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Engine Stand Build

 
I have a '46 flathead for my Merc 1/2ton - the one that cracked it's block  - that's been sitting in the corner awaiting parts. Although the Merc is running under the power of a 56 Flatty I swapped in, I want to get 'er back to year-correct status when I can (or at least have the engine ready for when I need it!)

So, since I got the parts for the engine and I had a bunch of scrap lying around, I thought I'dmake myself a new stand - for flatty's.

The base is courtesy of BendPak! It's made from the end-piece that held the ramps and legs together for shipping. Never throw anything away!
 
 I had these casters sitting in a box for a couple of years...finally something to use them on!!

 

  

 

Next, I measured (twice) and cut (once!)the various bits, using my other engine stand as a template:

 
 
 
 
 
 
 
 
 
 
 
 
 
 
 

Time for some welding. I notched the upright square tube to accept the round stock and give it a place to sit, which also strengthens the weld area. I use a Lincoln 180 with 0.030 wire for this kind of work (heavy), but normally have .023 or .025 wire in it for panel repair.

 
 
 
 
 
 
For an early (up to 1948) flatthead engine, it's best to attach the engine at the exhaust manifold, rather than the attached (and weak) 1/2 bellhousing flange. So I welded this plate to the tube that will then be inserted into the larger diameter tube welded to the upright. This will act as the pivot point in order to be able to work on all ends of the engine.
 
 
I eye-balled up the exhaust holes and drilled them on the press. I must've been tired  'cause I had to do a lot of filing to get  a couple of the bolts to match up properly.... here I'm filing the holes to fit.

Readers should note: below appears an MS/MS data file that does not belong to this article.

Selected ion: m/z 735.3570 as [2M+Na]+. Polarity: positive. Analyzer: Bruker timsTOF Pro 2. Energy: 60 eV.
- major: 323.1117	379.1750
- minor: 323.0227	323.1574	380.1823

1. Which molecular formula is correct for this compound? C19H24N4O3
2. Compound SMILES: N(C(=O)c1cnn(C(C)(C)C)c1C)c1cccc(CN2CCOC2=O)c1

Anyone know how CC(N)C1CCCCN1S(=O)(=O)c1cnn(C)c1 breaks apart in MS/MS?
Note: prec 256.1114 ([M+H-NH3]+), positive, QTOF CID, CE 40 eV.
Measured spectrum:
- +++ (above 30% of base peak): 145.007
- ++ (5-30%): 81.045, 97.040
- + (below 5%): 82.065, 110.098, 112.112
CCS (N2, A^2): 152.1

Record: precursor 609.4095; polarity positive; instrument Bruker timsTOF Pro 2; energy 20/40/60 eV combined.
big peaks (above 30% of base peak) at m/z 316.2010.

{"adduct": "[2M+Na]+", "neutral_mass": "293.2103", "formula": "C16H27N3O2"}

I then mated up the pieces and drilled some holes: First, I drilled through the top of the outer and then into the the top (only) of the inner tube, which will allow me to insert a dowel (bolt, pin, etc.) to lock it in position. Then I pulled the pieces apart and drilled holes every 1/4 way around the inner tube so that, using the same outer hole, I can turn the engine to various positions and lock it in place. Lastly, I drilled a hole close to the outer end of the inner tube so I could insert a piece of bar-stock, or long prybar, as a handle to do the turning.

Finally, I bolted the block-plate onto the block and prepared to lift the block to mate the pieces together...
 
 
 
Unfortunately (for me as usual!), I lent my Father-in-Law my lifting straps and they have yet to come back. So I had to use this chunk of nylon rope to do the lifting...
 
 
So with the flange bolted to the side of the block, up it went. I positioned it close enough to mate the two pieces together, inserted the tube and used a long Grade 8 bolt as the locking pin.  

Although I don't anticipate any tippage, I loaded some of the extra parts onto the bottom - which got them out of the way as well.
 
 



   Total cost? $4.00 in scrap metal, $20 for casters, some mig wire, gas and my time.  

Of course "YOUR" time (labour) is only free to yourself, right? If we had to figure that in,the stand would have to sell for about $250! ;)
  

 









UPDATE!!!!  

If you've ever torn down a flathead engine, you'll know how difficult it can be! These buggers where NOT designed to come apart!! Volumes have been written and many knuckles torn up removing head studs, releasing valve keepers, or prying valve springs out....

Which quickly showed the weak spots in my design....


So a re-design was contemplated and this is what I came up with - 


I removed the exhaust hole flange from the inner (male) part of the swivel point and instead welded this 3/8" thick plate to it. Then, I measured up 2 pieces of 1 1/2" angle iron and bolted them to the exhaust flange points, leaving them long enough to clear the attached 1/2 bellhousing to the rear. 

Lifting the engine into place, I leveled it up then tacked the angle iron arms to the plate. After double-checking it was square and level, I welded the arms solid to the plate in 2 passed, on every surface.

Now, the engine is in more of a "traditional" position, is easier to rotate due to the better center of inertia (is that the right term? lol!). 

        Just goes to show ya - re-design is part of design......or.... sometimes it takes a few tries to get it right! Thanks for looking, hope you got some ideas for your own projects!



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